1911 Encyclopædia Britannica/Mistral, Frédéric

MISTRAL, FRÉDÉRIC (1830-), Provençal poet, was born at Maillane (Bouches-du-Rhône) on the 8th of September 1830. In the autobiographical sketch prefixed to the Isclo d'or (1876) he tells us, with great simplicity and charm, all that is worth knowing of his early life. His father was a prosperous farmer, and his mother a simple and religious woman of the people, who first taught him to love all the songs and legends of the country. In these early days on the farm he received those first impressions which were destined to constitute one of the chief beauties of Mirèio. In his ninth year Mistral was sent to a small school at Avignon, where he was very wretched at first, regretting the free outdoor life of the country. Gradually, however, his studies attracted him, above all the poetry of Homer and Virgil; and he translated the latter's first eclogue, showing his efforts to a young schoolfellow, A. Mathieu, who was destined to play a part in the foundation of the Félibrige. When Roumanille (see Provençal Literature) became an usher at Mistral's school, the two, fired by the same love of poetry and of their native Provence, soon became close friends. “Voilà l'aube que mon âme attendait pour s'éveiller à la lumière,” he exclaimed, on reading Roumanille's first dialect poems; and he goes on to say: “Embrasés tous les deux du désir de relever le parler de nos mères, nous étudiames ensemble les vieux livres Provençaux, et nous nous proposâmes de restaurer la langue selon ses traditions et caractères nationaux.” On leaving school (1847) he returned to Maillane, where he sketched a pastoral poem in four cantos (Li Meissoun). With all his love for the country, he soon realized that life on a farm did not satisfy his ambition. So he went to study law at Aix, where he contributed his first published poems to Roumanille's Li Prouvençalo (1852). He had become licencié en droit the year before, but now decided on a literary career. The Félibrige was founded in 1854, and five years later appeared Mirèio, the masterpiece not only of Mistral, but so far of the entire school. The tale itself was nothing—the old story of a rich girl and her poor lover, kept apart by the girl's parents. Mireille, in despair, wanders along a wide tract of country to the church of the Trois-Maries, in the hope that these may aid her. But the effort was too great: she sinks exhausted, and dies in the presence of her stricken parents and her frenzied lover. Into this simple web Mistral has woven descriptions of Provençal life, scenery, character, customs and legends that raise the poem to the dignity of a rustic epic, unique in literature. Nothing is forced: every detail is filled into the framework of the whole with a cunning which the poet was never again to attain. There is no deep psychology in the characters, but then the people depicted are simple rustic folk, who wear their hearts on their sleeve. Calendau (1867), the story of a princess held in bondage by a ruthless brigand, and eventually rescued by a youthful hero, is a comparative failure, The description of scenery is again masterly; but the old lore, which had charmed all readers in Mirèio, here becomes forced, not inevitable. The characters are mere symbols—indeed the whole poem is obviously an allegory, the princess standing for Provence, the brigand for France, and the young lover for the Félibrige. Mistral lavished enormous labour on this work, which probably accounts for its lack of spontaneity, as also for the love he bears it. In 1876 (the same year in which he married Mlle Marie Rivière, of Dijon) was published the volume Lis Isclo d'Or—a collection of the shorter poems Mistral had composed from the year 1848 onwards. Here he is again at his very best. Old legends, sirventes (mostly, as in medieval times, poems with a tendency), and lyrics—all are admirable. Even the pièces d'occasion may be reckoned with the best of their kind. Two pieces, the Coupe and the Princesse, aroused violent controversy on their first appearance. They reproduce, in effect, the theme of Calendau, and Mistral was accused of trying to sow discord between the north and south of France. Needless to say he was altogether innocent of such a design. Nerto (1884) is a charming tale of Avignon in the olden days, in which a girl's purity triumphs over her lover's base designs and leads him to nobler thoughts. There is little individuality in the characters, which should rather be regarded as types; and we feel no terror or pity at the tragic close. But we are carried along by Mistral's art and by the brilliancy of his episodes; and he achieved the object he had in view: a pretty tale imbued with the proper touch of local colour and with the true spirit of romance. The play La Rèino Jano (1890) is a complete failure, if judged from the dramatic standpoint: it is rather a brilliant panorama, a series of stage pictures, and the characters neither live nor arouse our sympathy. In the great epic on the Rhone (Lou Pouèmo dóu Rouse, 1897) the poet depicts the former barge-life of that river, and intertwines his narrative with the legends clustering round its banks, and with a graceful love episode. For the first time he employs blank verse, and uses it with great mastery, but again the ancient lore is overdone. A splendid piece of work is Lou Tresor dóu Félibrige (1886). In these two volumes Mistral has deposited with loving care every word and phrase, every proverb, every scrap of legend, that he had gathered during his many years’ journeying in the south of France. In 1904 he was awarded one of the Nobel prizes for literature.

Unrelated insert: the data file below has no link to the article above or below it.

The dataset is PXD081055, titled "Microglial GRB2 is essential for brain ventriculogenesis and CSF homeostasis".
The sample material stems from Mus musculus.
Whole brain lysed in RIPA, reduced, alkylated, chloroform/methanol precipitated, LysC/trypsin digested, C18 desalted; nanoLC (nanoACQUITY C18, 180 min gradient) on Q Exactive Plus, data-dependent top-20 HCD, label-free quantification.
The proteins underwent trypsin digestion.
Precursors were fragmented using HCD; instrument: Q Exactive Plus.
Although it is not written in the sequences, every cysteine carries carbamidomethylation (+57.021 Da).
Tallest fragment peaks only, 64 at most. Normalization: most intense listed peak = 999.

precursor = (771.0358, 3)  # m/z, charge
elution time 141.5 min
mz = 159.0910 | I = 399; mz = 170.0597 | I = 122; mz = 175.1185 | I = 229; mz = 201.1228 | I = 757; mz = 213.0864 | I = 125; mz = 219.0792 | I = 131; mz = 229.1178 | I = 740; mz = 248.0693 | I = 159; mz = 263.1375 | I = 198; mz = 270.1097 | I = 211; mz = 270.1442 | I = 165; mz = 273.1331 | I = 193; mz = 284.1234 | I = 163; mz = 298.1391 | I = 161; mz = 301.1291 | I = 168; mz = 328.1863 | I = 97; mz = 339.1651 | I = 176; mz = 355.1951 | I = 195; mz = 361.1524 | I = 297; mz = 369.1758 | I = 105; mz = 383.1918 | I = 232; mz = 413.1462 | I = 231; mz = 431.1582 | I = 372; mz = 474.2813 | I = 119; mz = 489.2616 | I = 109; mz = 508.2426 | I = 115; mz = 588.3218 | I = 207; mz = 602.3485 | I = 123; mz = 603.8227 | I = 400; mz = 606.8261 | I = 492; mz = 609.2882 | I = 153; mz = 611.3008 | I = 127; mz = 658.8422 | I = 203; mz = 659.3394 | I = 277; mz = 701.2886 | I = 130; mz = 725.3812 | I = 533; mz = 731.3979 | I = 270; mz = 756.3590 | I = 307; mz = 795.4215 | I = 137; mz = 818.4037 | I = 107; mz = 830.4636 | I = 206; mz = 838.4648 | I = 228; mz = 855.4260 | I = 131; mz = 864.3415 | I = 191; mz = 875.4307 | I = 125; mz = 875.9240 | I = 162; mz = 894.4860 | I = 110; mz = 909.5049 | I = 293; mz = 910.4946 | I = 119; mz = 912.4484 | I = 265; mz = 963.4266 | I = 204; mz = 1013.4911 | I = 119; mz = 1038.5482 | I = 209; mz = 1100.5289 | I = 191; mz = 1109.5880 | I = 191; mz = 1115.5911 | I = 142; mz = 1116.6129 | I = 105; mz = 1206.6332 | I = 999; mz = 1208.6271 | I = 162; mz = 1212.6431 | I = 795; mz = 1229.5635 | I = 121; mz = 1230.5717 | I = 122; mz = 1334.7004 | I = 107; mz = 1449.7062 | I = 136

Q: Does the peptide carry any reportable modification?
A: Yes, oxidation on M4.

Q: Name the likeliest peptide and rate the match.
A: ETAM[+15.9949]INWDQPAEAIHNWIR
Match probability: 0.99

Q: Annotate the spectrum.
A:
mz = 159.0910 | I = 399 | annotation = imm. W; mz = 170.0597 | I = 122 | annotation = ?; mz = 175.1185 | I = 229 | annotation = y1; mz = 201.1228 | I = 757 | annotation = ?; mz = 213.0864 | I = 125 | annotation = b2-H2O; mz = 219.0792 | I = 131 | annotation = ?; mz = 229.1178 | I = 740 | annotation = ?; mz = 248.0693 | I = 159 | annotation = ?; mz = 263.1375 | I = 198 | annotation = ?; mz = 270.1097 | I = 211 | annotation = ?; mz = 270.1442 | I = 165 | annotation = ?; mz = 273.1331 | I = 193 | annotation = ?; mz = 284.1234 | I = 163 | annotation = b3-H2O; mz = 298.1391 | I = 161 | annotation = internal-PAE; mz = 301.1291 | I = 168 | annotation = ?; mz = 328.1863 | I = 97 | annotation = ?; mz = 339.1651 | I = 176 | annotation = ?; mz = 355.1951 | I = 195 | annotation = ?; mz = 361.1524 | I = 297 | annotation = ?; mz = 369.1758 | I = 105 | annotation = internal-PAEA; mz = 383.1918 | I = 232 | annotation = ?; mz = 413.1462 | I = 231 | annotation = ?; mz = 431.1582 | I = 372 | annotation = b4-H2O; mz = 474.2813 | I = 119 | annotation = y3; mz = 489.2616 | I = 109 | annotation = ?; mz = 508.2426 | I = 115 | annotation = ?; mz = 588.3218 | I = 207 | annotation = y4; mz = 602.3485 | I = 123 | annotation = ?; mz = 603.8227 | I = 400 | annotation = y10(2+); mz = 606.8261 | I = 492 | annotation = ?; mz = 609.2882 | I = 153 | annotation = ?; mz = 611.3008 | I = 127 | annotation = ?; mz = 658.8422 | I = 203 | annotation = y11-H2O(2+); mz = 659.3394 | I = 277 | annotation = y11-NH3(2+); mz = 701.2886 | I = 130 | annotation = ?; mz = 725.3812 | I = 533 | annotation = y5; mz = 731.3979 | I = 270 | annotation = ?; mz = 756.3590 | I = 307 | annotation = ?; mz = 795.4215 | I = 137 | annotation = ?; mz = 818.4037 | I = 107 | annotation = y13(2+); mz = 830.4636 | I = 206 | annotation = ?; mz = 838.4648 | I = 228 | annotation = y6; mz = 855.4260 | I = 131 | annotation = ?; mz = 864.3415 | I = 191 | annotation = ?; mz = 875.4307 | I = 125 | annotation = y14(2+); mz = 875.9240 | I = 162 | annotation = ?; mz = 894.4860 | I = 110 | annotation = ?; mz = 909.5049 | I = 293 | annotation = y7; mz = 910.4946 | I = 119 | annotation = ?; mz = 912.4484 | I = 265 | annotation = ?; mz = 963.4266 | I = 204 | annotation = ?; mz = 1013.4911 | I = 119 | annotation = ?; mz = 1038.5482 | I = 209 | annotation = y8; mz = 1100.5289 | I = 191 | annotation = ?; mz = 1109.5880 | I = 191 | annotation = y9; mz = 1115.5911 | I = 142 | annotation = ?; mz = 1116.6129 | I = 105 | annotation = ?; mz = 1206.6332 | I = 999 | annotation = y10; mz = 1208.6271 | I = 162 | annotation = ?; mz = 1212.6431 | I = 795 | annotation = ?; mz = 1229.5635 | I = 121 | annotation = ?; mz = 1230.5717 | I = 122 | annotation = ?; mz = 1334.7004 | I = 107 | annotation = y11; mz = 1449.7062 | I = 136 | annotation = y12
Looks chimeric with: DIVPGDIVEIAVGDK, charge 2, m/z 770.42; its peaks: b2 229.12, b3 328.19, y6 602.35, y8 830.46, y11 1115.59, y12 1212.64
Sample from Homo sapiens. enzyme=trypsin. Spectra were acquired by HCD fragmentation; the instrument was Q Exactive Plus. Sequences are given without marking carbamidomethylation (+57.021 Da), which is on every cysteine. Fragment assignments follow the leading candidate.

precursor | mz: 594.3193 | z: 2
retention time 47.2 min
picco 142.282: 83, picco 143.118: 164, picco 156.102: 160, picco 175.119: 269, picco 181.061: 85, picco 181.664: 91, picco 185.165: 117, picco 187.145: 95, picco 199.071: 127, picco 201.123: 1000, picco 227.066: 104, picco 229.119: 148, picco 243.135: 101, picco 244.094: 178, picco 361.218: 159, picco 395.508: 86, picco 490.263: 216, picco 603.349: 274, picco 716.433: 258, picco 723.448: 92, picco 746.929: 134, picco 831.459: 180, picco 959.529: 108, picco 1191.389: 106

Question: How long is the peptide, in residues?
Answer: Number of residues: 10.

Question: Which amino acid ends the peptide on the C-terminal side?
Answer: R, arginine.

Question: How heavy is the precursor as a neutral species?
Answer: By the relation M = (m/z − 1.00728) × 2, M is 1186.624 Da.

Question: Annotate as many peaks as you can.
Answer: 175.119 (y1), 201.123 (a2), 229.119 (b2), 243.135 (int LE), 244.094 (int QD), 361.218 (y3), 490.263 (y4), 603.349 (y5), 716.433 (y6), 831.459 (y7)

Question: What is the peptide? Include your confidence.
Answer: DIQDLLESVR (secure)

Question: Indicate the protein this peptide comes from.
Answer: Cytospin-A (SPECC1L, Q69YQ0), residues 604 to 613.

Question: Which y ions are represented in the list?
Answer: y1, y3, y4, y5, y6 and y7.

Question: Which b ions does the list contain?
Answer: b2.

An excellent literary appreciation of the poet is that by Gaston Paris, “Frédéric Mistral” (originally in the Revue de Paris (Oct. and Nov. 1894); then in Penseurs et Poètes (Paris, 1896). More elaborate accounts are Welter, Frédéric Mistral (Marburg, 1899); and Downer, Frédéric Mistral (New York, 1901), with a full bibliography.

 (H. O.)